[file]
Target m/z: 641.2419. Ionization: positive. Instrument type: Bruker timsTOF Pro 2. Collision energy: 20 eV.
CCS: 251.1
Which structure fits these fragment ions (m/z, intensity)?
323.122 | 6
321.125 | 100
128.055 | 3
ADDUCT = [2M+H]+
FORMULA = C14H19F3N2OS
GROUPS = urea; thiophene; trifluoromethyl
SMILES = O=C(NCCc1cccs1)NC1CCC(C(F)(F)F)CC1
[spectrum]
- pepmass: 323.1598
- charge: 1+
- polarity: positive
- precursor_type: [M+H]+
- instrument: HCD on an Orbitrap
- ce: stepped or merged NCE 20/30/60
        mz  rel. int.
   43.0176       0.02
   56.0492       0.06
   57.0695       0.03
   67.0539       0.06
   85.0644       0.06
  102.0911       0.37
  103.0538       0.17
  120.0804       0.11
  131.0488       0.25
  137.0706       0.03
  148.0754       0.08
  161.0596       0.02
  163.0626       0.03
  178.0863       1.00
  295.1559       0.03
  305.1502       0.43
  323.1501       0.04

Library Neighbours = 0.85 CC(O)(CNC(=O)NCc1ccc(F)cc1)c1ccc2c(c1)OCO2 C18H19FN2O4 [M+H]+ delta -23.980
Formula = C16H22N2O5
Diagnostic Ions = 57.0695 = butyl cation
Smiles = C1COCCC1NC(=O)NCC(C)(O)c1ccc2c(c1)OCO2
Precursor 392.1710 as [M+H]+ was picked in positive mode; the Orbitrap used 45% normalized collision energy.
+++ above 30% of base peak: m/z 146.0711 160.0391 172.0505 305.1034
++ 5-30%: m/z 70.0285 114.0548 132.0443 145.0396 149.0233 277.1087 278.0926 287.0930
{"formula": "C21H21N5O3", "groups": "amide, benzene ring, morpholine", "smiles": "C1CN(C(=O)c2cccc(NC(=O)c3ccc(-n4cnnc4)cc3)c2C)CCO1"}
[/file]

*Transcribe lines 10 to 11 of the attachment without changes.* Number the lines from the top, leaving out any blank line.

SMILES = O=C(NCCc1cccs1)NC1CCC(C(F)(F)F)CC1
[spectrum]